How to Respond to an Unfair Review

In the 14 years I spent in the corporate world I only really got one BAD review. Most of my reviews where the typical “eh, check the boxes and go back to work” kind of thing that reviews often are. But this one where I had mark “satisfactory” or “above average” for most of the boxes, my boss had “unsatisfactory” and “needs improvement”. I sat in stunned silence as she roasted me for well over an hour. I was shocked, dazed, confused and angry. But worse, I had absolutely no idea how to handle it. She had tried to pressure me into signing that I “agreed” with her assessment . Fortunately I didn’t. But now what?  

The whole experience ended badly for me; with HR, my boss’s boss, the site boss where I worked, the boss I dotted line reported to and the vendor boss I supported all getting involved (let’s not even talk about the confusion of so many bosses). Here are a few things I learned from the experience and a few others I've learned since that you can use if you get an unfair review from a boss or a customer.

Keep a dated list of all the “atta-boys” you receive – My boss produced a dated list of every single infraction, mistake, complaint and gossip about me over the past year. When I said, “I get praised by clients, customers and coworkers all the time” the response was “Prove it”. It never occurred to me to write down or save the pats-on-the-back I got. When I tried to create a list I could only provide hard evidence for 6-10. Which was NOTHING compared to the list of negatives my boss had.

Keep track of the negatives too – I also couldn’t refute the list of evils my boss had. She had dates and times of conversations I never remembered having. Clients she said called to complain about me whose names I didn’t know. And conference call conversations she had “sat in on” (without my knowledge) that I had long since forgotten. If you have a boss who is knit-picking you, make sure you’re paying attention and make notes about your side of the conversation. At least then you’ll have a fighting chance of defending yourself.  

Ask for details – I received a blanketed “you are a bad employee and you’re not doing your job” when I tried to rebuff the review I’d received. What I didn’t do was ask for specific details about the events she had listed as “proof”. The list was accepted because I couldn’t refute it. If I had it to do again I would go through each example and ask for the context of each event, the details under which the information was gained and why, on that date/time she had chosen to handle the situation the way she did. The reason for this would be twofold: 1 – If there was a legitimate problem I would be able to learn something that might help me fix it. 2 – If there wasn’t a legitimate problem the “proof” would start to fall apart.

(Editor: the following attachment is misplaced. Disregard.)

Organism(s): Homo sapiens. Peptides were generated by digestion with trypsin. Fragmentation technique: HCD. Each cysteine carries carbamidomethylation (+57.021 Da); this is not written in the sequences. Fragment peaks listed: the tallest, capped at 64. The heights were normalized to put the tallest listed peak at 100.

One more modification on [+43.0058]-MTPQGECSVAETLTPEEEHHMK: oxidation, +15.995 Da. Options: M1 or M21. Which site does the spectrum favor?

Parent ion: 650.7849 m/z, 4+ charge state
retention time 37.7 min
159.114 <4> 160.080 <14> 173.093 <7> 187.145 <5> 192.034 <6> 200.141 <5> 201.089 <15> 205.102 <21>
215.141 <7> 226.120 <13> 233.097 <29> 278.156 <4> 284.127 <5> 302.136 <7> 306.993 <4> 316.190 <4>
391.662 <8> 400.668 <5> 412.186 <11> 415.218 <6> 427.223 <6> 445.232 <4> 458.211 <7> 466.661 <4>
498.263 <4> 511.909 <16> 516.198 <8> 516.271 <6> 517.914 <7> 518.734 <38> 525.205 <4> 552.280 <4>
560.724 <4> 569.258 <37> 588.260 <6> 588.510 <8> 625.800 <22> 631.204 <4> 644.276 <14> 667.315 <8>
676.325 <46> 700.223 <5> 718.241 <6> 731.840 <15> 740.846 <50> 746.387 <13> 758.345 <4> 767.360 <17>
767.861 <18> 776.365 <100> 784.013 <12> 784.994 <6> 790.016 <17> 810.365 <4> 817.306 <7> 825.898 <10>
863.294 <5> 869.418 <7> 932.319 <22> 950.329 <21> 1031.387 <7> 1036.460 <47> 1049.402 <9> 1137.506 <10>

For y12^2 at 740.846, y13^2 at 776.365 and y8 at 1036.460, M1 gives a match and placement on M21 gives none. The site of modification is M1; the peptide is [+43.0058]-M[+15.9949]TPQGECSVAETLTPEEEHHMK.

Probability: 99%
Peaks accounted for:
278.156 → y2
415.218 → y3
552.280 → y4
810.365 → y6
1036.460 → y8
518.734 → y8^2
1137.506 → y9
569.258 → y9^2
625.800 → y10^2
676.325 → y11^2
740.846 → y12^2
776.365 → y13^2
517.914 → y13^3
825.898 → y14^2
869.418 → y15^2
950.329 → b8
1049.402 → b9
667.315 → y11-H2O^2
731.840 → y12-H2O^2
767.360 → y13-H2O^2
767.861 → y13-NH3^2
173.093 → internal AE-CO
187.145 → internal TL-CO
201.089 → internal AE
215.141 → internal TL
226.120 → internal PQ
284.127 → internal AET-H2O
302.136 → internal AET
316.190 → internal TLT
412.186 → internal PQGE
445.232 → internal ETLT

Ask how to do better – I didn’t ask how to fix the problems she saw. I just accepted that I was the problem and I should be a better employee. Looking back I realized I had no idea how to do that because I was doing my job to the best of my ability. Having a checkmark in a box that said “unsatisfactory” didn’t help me fix anything. Now I would ask “Can you give me an example of what it looks like for this to be done well?” and “What does satisfactory look like?”

Ask about things that were done well – Nowhere in that review was there a word about anything I’d done well. I came to work every day, never called out sick, arrived on time, stayed late and answered my phone when I was on call. No doubt there was SOMETHING positive she could have said about that year. But she didn’t offer and I didn’t ask. Asking would have helped mitigate the all-bad-all-the-time feeling of the review and subsequent meetings.  

Search for deeper meaning – At the time I felt like my boss had decided in her mind that I was a bad employee and her only goal was to find a way to prove it (I still believe that). But I didn’t voice that thought at the time. Now I would ask questions like, “When and why did you decide you needed to keep such close tabs on my infractions?” “What caused you to decide that?” “Was there an event that set the ball rolling?” “Why didn’t we have a conversation about at least some of these things when they occurred?”

I knew that boss “didn’t like me” but I would have never guessed that she would go so far out of her way to make me look bad. The advice I give when I’m asked how to handle a boss like that sounds something like this: Keep careful notes about how you spend your time, clients who praise you and clients who complain, pay close attention to and write down any feedback you get from your boss and be prepared to speak to any and all interactions and meetings you’ve been in. Being in a job like that is exhausting. So in your spare time, look for a better option. It’s always more rewarding to work for someone who appreciates you.

As always, I wish you the MOST from your potential!

Doc Robyn 

 

If you’d like to have a free, no obligation, no pitch discovery conversation to see if I’m the right coach for your needs, email me: DocRobyn@ChampPerformance.com or text/call 302-307-3091.

 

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